Photo for Ulrike Wagner

Ulrike Wagner

PhD in German and Comparative Literature
Columbia University

Ulrike Wagner received her Ph.D. in German and Comparative Literature from Columbia University in 2012. She holds an M.A. degree in North American Studies and German literature from the Free University of Berlin (2005) and was a visiting Fulbright scholar in the Department of Comparative Thought and Literature at Johns Hopkins University. Between 2009 and 2012 she was a member of the bi-national PhD-Net “Das Wissen der Literatur” at the Humboldt University and an associated member of the university’s collaborative research center “Transformationen der Antike.” Her research and teaching have been awarded with a Doctoral Research Fellowship at the Berlin State Library, an Elsa-Neumann Dissertation Fellowship, and a Trinity College Graduate Fellowship. At Bard College Berlin she is the director of the German Studies Program, has taught in the “Language and Thinking” program and developed courses on European and American Romanticism, Germany’s Jewish Enlightenment, literature and culture of the Weimar period in Berlin, the history of German literature through the lens of human-animal relationships, and current debates in the German public sphere.

Her current research interests concern two interrelated areas: The relation between religious criticism, education and culture in the eighteenth- and nineteenth-century history of philology; and the relation between German Romanticism and American Transcendentalism in the context of religious debates, historicism, aesthetics, and the rise of the liberal arts model of education.

German Studies courses offered at Bard College Berlin
Comparative Perspectives on the Romantic Revolution (Fall 2013)
Poetry and Poetics (Spring 2014)
Enlightenment Media and the Rise of Berlin's Haskalah (Fall 2014)
Menschen-Tiere and Tier-Menschen: Creaturely Perspectives in German Literature and Culture (Fall 2016, in German)
Goldene Zwanziger/Roaring Twenties: Art and Culture in Weimar Berlin (Spring 2017, in German)
Jewish Berlin from the Enlightenment to the Present (Fall 2017, in German)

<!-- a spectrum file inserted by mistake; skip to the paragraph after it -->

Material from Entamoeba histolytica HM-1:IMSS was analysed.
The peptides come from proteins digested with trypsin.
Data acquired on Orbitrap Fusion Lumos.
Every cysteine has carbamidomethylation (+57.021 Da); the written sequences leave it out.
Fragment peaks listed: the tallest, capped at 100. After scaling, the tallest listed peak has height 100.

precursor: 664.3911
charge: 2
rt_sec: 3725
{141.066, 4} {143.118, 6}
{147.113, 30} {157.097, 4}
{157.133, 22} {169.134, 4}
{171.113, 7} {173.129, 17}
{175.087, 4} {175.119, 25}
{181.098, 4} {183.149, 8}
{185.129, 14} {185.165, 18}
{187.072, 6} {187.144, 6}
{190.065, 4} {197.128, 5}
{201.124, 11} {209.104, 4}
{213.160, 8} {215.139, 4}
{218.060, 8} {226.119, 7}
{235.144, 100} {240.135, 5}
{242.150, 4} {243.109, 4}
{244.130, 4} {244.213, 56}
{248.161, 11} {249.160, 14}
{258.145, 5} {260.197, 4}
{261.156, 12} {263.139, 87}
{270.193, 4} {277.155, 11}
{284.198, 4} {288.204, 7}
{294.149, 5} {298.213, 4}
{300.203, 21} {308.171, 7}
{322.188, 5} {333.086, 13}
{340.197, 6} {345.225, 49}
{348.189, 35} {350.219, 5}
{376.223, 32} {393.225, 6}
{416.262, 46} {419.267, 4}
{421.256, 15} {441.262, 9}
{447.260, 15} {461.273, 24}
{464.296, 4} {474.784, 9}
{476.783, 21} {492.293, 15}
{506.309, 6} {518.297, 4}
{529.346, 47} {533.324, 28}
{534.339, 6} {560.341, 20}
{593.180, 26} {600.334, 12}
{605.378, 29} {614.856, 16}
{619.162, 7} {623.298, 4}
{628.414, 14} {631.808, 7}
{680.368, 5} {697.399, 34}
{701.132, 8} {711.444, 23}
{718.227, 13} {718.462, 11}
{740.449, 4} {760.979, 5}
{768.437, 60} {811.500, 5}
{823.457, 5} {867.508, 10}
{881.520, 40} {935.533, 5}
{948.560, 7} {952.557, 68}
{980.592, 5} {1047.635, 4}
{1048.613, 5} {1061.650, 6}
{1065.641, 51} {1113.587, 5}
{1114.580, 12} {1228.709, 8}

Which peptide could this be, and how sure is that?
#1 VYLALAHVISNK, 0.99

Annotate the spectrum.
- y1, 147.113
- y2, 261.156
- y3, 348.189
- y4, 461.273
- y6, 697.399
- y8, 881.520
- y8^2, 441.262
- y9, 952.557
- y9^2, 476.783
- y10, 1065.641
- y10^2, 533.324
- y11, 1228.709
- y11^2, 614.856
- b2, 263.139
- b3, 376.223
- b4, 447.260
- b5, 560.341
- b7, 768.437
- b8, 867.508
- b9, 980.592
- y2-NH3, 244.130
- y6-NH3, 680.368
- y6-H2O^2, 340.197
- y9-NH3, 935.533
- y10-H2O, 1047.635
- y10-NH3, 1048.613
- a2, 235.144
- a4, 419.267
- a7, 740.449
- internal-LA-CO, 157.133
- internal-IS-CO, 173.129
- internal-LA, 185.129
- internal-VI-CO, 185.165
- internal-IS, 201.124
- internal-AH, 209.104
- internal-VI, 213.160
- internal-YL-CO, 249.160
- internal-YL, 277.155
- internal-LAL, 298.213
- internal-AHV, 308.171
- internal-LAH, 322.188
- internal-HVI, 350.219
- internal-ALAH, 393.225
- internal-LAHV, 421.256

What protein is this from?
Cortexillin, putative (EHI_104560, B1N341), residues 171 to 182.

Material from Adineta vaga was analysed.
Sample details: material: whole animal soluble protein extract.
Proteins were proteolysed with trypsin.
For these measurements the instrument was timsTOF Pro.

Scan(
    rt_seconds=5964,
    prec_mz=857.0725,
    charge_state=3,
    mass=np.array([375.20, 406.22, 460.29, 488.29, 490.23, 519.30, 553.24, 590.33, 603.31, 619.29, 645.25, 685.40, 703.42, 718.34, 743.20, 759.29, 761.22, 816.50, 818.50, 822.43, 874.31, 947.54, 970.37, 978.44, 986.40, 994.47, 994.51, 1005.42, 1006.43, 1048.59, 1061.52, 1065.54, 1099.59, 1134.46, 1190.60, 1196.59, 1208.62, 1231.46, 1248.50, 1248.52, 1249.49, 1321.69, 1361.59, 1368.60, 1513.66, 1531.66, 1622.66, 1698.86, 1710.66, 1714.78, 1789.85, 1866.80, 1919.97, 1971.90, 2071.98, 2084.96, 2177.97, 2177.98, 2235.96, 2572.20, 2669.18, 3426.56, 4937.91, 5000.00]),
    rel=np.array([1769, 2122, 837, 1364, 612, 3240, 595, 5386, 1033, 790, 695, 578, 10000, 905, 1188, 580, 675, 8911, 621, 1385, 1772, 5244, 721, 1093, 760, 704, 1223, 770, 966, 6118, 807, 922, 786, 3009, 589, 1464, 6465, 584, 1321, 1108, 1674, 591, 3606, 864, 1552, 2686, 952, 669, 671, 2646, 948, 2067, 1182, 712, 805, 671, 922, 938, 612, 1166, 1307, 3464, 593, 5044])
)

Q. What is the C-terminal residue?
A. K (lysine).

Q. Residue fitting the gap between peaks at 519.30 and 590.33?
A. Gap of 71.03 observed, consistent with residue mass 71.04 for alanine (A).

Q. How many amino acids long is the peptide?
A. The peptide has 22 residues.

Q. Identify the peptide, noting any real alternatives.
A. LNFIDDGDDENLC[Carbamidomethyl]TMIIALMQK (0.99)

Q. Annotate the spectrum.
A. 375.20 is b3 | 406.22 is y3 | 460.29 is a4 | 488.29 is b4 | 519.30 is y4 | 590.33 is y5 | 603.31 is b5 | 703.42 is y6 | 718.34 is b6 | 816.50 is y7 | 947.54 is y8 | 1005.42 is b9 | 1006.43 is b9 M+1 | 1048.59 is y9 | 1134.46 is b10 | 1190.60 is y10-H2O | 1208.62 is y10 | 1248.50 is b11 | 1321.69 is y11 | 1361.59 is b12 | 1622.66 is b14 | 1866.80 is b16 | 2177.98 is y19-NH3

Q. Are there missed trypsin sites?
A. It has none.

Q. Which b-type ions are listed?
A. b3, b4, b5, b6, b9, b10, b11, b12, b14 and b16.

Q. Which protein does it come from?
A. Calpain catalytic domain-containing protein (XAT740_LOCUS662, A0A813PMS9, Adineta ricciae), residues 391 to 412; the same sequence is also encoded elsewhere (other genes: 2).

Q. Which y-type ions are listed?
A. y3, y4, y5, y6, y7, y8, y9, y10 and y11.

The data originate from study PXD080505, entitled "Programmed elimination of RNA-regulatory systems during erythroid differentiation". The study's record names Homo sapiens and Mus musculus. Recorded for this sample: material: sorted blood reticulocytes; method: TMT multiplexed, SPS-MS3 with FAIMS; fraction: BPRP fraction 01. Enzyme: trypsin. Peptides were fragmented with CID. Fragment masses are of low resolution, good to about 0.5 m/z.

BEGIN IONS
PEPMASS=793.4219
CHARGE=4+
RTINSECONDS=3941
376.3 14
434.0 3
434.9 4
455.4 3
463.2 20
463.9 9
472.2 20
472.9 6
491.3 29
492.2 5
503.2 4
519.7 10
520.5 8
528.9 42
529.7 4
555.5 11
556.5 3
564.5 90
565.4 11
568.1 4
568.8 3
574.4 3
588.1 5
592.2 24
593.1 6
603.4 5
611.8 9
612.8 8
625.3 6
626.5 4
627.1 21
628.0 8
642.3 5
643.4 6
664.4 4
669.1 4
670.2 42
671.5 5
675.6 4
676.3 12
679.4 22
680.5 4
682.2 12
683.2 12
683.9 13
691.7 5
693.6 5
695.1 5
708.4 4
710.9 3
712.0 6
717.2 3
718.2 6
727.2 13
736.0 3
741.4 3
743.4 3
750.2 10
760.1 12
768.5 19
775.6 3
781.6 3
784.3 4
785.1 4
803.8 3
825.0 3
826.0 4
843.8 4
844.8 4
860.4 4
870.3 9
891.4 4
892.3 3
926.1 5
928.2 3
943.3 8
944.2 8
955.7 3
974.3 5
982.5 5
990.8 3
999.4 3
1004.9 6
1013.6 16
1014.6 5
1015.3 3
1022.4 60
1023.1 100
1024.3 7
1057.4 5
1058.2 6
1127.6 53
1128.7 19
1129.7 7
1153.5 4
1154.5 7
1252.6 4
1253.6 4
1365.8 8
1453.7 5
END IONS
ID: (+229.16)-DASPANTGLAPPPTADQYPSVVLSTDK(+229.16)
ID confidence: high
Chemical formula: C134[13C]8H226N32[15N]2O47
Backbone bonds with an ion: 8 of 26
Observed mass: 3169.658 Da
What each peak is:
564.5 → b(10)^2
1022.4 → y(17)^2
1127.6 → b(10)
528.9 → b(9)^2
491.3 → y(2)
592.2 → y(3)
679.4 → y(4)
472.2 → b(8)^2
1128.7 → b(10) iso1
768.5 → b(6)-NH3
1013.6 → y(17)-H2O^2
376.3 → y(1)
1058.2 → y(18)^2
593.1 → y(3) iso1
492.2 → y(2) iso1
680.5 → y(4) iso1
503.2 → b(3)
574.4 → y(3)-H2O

The German Public Sphere (Spring 2018, in German)
Social Change and the German Public Sphere (Fall 2018, in German) 
German for Reading Knowledge (Spring 2019)

Selected Publications

Book Manuscript (in progress)

  • Practicing Philology as Wissenschaft, Bildung, and Culture: Emerson, Germaine de Staël, and Herder

Edited Volume

  • Herder and Religion. Contributions from the 2010 Conference of the International Herder Society at the University of Notre Dame, South Bend, Indiana, eds. Staffan Bengtsson, Heinrich Clairmont, Robert E. Norton, Schmidt, Ulrike Wagner (Heidelberg: Synchron Publishers, 2016)

Articles/Book Chapters

  • “Fanny Lewald (1811 – 1889).” The Oxford Handbook of Nineteenth-Century Women Philosophers in the
    German Tradition, eds. Kristin Gjesdal and Dalia Nassar, forthcoming with Oxford University Press (in progress)
  • “Baukunst und Satzbaukunst als Wissens- und Lebensdisziplin: Herder und Goethe im Dialog.” Herder und die Künste, ed. Stefan Greif (Heidelberg: Synchron Publishers), scheduled for 2020 (submitted)
  • “Everyday Aesthetics and the Practice of Historical Re-enactment: Revisiting Cavell’s Emerson.” Over and Over and Over Again: Re-Enactment Strategies in Contemporary Arts and Theory, ed. Cristina Baldacci et al., Cultural Inquiry (Berlin: ICI Berlin), scheduled for 2020 (submitted)
  • “Schleiermacher’s Geselligkeit, Henriette Herz, and the ‘Convivial Turn.’” Conviviality at the Crossroads: Poetics and Politics of Everyday Encounters, eds. Oscar Hemer, Maja Povrzanović Frykman, Per-Markku Ristilammi, 65-87 (Houndmills, Basingstoke: Palgrave Macmillan, 2020). Open Access: https://link.springer.com/book/10.1007%2F978-3-030-28979-9
  • “Utopias of Purposelessness: Sacred and Secular Sociability around 1800.” Groups, Coteries, Circles and Guilds: Modernist Aesthetics and the Utopian Lure of Community, ed. Laura Scuriatti, 17-40 (Oxford: Peter Lang, 2019).
  • "Herder und die Philologie. Fünf Thesen zu einer produktiven Beziehung. Am Beispiel des Volksliedprojekts," co-authored with Kaspar Renner, Herder Jahrbuch / Herder Yearbook 13 (2016): 13-41.
  • "Origin as Fiction and Contest: Herder's Reinvention of Religious Experience in Vom Geist der Ebräischen Poesie." Herder and Religion, Contributions from the 2010 Conference of the International Herder Society at the University of Notre Dame, South Bend, Indiana. ed. Staffan Bengtsson et al., 57-71 (Heidelberg: Synchron Publishers, 2016).
  • "Transcendentalism and the Power of Philology: Herder, Schleiermacher and the Transformation of Biblical Scholarship in New England." Amerikastudien / American Studies 57.3 (2012): 419-445.
  • "Herders Anthropologie und die Funktion einer Sprache der Liebe und Freundschaft." Liebe als Metapher. Übertragungskonzepte eines interpersonalen Verhältnisses, ed. Walter Delabar and Helga Meise, 121-150 (Frankfurt am Main: Peter Lang, 2012).
  • "Der Mensch siehet nur, wie ein Mensch siehet: Modern Functions of Ancient Greek Literature in Light of Herder's Anthropological Thinking." Herder Jahrbuch / Herder Yearbook 11 (2012): 107-129.
  • "From Words to Worlds: De l'Allemagne and the Transnational Recasting of the Ancient Past." Germaine de Staël: Forging a Politics of Mediation, ed. Karyna Szmurlo, 247-262 (Oxford: Voltaire Foundation, 2011).
  • "The Aesthetics of bildende Nachahmung: A Transatlantic Dialogue between Karl Philipp Moritz and Ralph Waldo Emerson." Yearbook of German-American Studies 45 (2010), 33-59.
Dr. Ulrike Wagner
Director, German Studies Program
Phone: +49 30 43733 209
Email: u.wagner[at]berlin.bard.edu